Trends of the year
Variations on raw: Ironically, the year’s hottest food trend is raw. It’s crudo (CREW-dough, Italian for “uncooked”) and variations on this appealing way of approaching seafood popped up all over the place, including Parella, Il Foro, Lela and, most artfully, at Monello.
At home in the ’burbs: Suburban dining is definitely on the upswing, with an impressive roster of independently owned and operated restaurants and cocktail lounges popping up during 2015. Victor’s on Water, Cast & Cru, District Fresh Kitchen + Bar, Pub 819 and Birch’s on the Lake gave the western ’burbs a big boost. The east metro lit up with Margaux’s Table, L’Etoile du Nord Cafe, Sovereign Kitchen & Bar, Tamarack Tap Room and the Alchemist. In the north, Rock Elm Tavern and Kendall’s Tavern & Chophouse made their mark, and in the south, it was all about Lela, Hiko Sushi, the revival of King and I Thai and Volstead House.
Mamma mia! Suddenly, it’s seemingly all Italian, all the time, what with the appearance of Il Foro, Italian Eatery, Monello, Parella, Ruscello, Scena Tavern, Victor’s on Water, Z Italiano and Zio Cucina & Bar. There’s more to come, with Mucci’s, Parco 400, Piada Italian Street Food and the Meatball Spot to materialize in 2016.
Next in line: There are many benefits to the flurry of restaurant openings in 2015, not the least of which was the opportunity it created for a new generation of chefs to step up to the stove and make their mark, including Mike DeCamp of Monello, Joe Rolle of Il Foro, Adam Eaton of Saint Dinette and Remy Pettus of Eastside.
Top 10 openings
Along with Spoon and Stable, the year’s most significant openings include Co-op Creamery Cafe, Eastside, Gyst Fermentation Bar, Il Foro, Monello, Nighthawks/Birdie, Parella, Revival and Saint Dinette.
Other notable 2015 openings included Salt Cellar, Betty Danger’s Country Club, Pub 819, Prime Deli, L’Etoile du Nord Cafe, Citizen Supper Club, 4Bells, Breaking Bread Cafe, Lela, Margaux’s Table, La Ceiba, Harriet’s Inn, District Fresh Kitchen + Bar, Dark Horse Bar & Eatery, Ox Cart Ale House and Peppers & Fries. Several chains gained a foothold in the Twin Cities market, including Giordano’s (deep-dish pizza), Blaze Pizza and Pie Five Pizza (quick-service pizza), Eggy’s Diner (breakfast and lunch) and Naf Naf Grill (falafel, shawarma).
Keep on truckin’
The happy trend that finds food trucks landing permanent berths continued throughout 2015, with gluten-free Sassy Spoon (that miso-braised pork!) Cafe Racer Kitchen (first-rate Colombian fare) Vellee Deli (hot-hot-hot tacos in the skyway) Green + the Grain (the skyway’s freshest build-your-own salads) Big River Pizza (Lowertown’s neighborhood pizzeria) and Gogi Bros. House (lively Korean barbecue in Eden Prairie) all matriculating into brick-and-mortar locations. Other great news? Taco Cat, the delivery service, expanded to a walk-up lunch-and-dinner stand inside the Midtown Global Market.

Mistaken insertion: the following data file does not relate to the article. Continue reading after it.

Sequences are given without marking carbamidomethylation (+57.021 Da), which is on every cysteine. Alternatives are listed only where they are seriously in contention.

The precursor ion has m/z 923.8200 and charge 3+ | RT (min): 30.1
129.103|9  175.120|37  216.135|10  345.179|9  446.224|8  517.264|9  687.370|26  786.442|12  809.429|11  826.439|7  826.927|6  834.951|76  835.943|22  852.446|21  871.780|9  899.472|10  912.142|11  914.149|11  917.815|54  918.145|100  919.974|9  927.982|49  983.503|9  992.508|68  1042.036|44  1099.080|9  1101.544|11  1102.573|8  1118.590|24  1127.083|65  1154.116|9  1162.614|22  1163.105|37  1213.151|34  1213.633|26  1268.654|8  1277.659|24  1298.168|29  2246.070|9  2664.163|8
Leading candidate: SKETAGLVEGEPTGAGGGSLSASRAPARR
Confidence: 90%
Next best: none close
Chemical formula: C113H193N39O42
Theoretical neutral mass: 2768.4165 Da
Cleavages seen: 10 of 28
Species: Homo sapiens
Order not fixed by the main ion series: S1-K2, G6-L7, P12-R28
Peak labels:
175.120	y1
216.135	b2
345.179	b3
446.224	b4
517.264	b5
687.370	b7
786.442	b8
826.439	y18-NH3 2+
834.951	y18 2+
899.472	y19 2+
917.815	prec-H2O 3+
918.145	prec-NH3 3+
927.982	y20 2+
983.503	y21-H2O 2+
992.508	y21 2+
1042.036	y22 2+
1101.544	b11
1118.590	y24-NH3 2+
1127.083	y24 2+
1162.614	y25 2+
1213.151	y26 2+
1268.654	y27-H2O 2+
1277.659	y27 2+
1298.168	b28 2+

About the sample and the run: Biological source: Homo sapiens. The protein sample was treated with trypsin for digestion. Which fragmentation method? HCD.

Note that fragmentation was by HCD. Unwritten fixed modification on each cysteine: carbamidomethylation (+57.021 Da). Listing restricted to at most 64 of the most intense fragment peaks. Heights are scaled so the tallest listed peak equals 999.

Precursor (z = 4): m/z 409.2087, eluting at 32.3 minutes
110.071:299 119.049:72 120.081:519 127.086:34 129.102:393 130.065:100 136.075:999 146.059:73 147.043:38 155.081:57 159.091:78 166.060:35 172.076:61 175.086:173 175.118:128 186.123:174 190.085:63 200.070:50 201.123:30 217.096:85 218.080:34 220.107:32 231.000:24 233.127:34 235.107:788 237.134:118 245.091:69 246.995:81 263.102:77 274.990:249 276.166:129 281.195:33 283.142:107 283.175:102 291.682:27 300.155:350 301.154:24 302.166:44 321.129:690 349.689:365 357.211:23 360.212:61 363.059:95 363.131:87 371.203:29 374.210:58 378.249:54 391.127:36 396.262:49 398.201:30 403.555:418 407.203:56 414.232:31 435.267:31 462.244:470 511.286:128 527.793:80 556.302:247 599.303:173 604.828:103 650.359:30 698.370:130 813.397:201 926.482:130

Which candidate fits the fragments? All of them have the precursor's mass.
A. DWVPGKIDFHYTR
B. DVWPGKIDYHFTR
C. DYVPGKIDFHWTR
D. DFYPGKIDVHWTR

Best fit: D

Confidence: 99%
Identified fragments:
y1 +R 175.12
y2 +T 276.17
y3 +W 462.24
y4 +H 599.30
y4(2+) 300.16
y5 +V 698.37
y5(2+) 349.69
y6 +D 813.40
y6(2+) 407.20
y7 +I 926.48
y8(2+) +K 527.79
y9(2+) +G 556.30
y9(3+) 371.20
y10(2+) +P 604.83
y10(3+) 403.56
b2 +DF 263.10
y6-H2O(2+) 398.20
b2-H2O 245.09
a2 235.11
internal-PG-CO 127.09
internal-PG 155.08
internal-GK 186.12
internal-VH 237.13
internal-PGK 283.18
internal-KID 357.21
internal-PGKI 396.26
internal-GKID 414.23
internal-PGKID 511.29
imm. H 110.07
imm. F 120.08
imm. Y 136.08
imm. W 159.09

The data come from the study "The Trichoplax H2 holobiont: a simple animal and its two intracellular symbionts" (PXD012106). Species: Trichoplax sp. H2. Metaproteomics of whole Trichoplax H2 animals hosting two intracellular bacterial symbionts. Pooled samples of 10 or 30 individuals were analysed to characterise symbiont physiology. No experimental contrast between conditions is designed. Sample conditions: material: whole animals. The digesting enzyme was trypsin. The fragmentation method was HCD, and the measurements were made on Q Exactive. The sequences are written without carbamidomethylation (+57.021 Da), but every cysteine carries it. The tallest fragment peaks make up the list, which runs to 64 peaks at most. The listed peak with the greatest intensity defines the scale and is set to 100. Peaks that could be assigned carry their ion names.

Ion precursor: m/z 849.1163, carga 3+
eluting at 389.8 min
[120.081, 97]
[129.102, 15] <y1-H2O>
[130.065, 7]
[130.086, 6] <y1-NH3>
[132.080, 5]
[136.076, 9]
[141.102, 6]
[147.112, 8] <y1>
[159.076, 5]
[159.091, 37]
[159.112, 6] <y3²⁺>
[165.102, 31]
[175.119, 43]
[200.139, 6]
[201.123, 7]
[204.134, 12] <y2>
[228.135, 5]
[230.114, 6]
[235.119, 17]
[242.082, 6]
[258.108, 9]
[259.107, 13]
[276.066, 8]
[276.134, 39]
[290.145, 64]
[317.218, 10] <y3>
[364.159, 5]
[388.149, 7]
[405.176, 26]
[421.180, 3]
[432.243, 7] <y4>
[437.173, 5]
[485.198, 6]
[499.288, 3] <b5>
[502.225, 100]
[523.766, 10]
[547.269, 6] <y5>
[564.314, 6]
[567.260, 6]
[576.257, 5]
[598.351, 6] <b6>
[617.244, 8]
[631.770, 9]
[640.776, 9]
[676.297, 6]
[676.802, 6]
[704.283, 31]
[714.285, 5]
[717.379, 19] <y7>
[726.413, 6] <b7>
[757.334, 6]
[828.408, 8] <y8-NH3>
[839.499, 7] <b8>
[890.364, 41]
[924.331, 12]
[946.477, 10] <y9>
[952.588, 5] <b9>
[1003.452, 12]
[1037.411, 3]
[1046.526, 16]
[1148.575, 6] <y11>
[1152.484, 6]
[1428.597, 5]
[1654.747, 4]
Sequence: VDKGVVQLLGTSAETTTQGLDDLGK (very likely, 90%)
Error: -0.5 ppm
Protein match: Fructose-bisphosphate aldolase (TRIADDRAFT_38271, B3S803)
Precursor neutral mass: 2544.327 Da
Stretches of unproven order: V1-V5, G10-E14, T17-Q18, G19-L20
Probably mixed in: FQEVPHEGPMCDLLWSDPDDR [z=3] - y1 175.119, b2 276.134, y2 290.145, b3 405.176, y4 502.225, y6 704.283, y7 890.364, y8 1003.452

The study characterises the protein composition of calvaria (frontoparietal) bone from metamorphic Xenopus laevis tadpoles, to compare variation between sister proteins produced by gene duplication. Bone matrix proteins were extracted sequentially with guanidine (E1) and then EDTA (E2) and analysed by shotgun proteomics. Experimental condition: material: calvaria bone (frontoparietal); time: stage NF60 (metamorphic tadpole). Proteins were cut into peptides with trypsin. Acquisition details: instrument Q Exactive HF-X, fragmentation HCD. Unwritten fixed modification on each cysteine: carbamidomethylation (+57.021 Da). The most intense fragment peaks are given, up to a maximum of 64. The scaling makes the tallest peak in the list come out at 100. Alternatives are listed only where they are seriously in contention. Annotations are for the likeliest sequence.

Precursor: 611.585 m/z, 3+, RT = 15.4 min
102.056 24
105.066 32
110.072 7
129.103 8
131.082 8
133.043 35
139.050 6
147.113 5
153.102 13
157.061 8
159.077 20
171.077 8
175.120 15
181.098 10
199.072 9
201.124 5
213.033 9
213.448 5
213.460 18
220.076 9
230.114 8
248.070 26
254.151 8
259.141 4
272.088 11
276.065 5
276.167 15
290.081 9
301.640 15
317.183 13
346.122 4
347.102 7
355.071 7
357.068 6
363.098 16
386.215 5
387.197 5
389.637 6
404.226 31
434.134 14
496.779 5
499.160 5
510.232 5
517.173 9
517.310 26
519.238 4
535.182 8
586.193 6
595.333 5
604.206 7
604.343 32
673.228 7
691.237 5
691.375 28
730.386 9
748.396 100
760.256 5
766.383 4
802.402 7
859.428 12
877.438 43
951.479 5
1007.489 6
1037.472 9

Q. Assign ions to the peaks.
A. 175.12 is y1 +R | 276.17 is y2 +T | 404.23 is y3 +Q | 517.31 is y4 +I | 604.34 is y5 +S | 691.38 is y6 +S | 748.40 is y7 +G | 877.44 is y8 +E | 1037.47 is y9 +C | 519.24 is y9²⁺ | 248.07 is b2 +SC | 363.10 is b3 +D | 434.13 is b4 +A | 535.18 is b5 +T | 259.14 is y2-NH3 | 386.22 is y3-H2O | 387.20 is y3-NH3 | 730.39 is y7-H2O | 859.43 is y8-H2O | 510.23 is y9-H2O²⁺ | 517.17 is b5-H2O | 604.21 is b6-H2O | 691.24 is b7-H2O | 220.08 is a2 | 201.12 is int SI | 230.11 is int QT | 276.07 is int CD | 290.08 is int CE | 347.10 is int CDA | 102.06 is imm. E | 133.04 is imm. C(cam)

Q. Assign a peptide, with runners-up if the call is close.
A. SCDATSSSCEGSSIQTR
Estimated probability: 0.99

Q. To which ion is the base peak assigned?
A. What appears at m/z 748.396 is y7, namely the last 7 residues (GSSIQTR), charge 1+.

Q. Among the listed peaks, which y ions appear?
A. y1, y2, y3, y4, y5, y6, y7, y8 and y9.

Meanwhile, a never-ending parade of energetic entrepreneurs continued to energize the food truck scene. Notable newcomers include Misfit Coffee Co., a third-wave coffeehouse on wheels; Tatanka Truck, featuring the indigenous fare of chef Sean Sherman, aka “the Sioux Chef”; Brooks High Beer Battered, which, as the name suggests, does fantastic things with locally brewed craft beers and a deep fryer; and smoked-meats-obsessed Bark and the Bite, from Sapor Cafe and Bar alums Toph Heubach and Noah Miller.
Baker Steve Horton left Rustica, and is working to launch a small-scale grain milling operation in the Food Building in northeast Minneapolis. Stewart Woodman said goodbye to Workshop at Union (it’s now Union Bar & Grill), and is executive chef at the Kahler Hospitality Group in Rochester. Adam Vickerman departed Cafe Levain, and Sarah Master left Barbette to open her Mr. Roberts Resort in her Iron Range hometown of Pengilly, Minn. Phillip “Pip” Hanson, the bartender who put Marvel Bar on the map, is now wowing them at the Artesian at the Langham Hotel in London.
On the move
Himalayan Restaurant gave up E. Franklin Avenue for E. Lake Street, Bradstreet Craftshouse left downtown Minneapolis when the Graves 601 Hotel Wyndham Grand was rebranded as the Loews Minneapolis Hotel, transforming itself on Lowry Hill into Bradstreet Neighborhood Craftshouse. Patisserie Margo got a new Edina home.
On the newsstand
In its June/July issue, Saveur hailed Minneapolis as “the next great food city.” “We were floored by how Minneapolis was inspiring excitement about Midwestern food the way Nashville was Southern food,” wrote siblings Matt and Ted Lee, authors of “The Lee Bros. Southern Cookbook.” And Food & Wine shared its love for Minneapolis not once, but twice. The (gorgeous) tostada chilaquiles from Hola Arepa graced the magazine’s May cover, and in July, Jim Christiansen of Heyday was crowned one of the magazine’s annual Best New Chefs.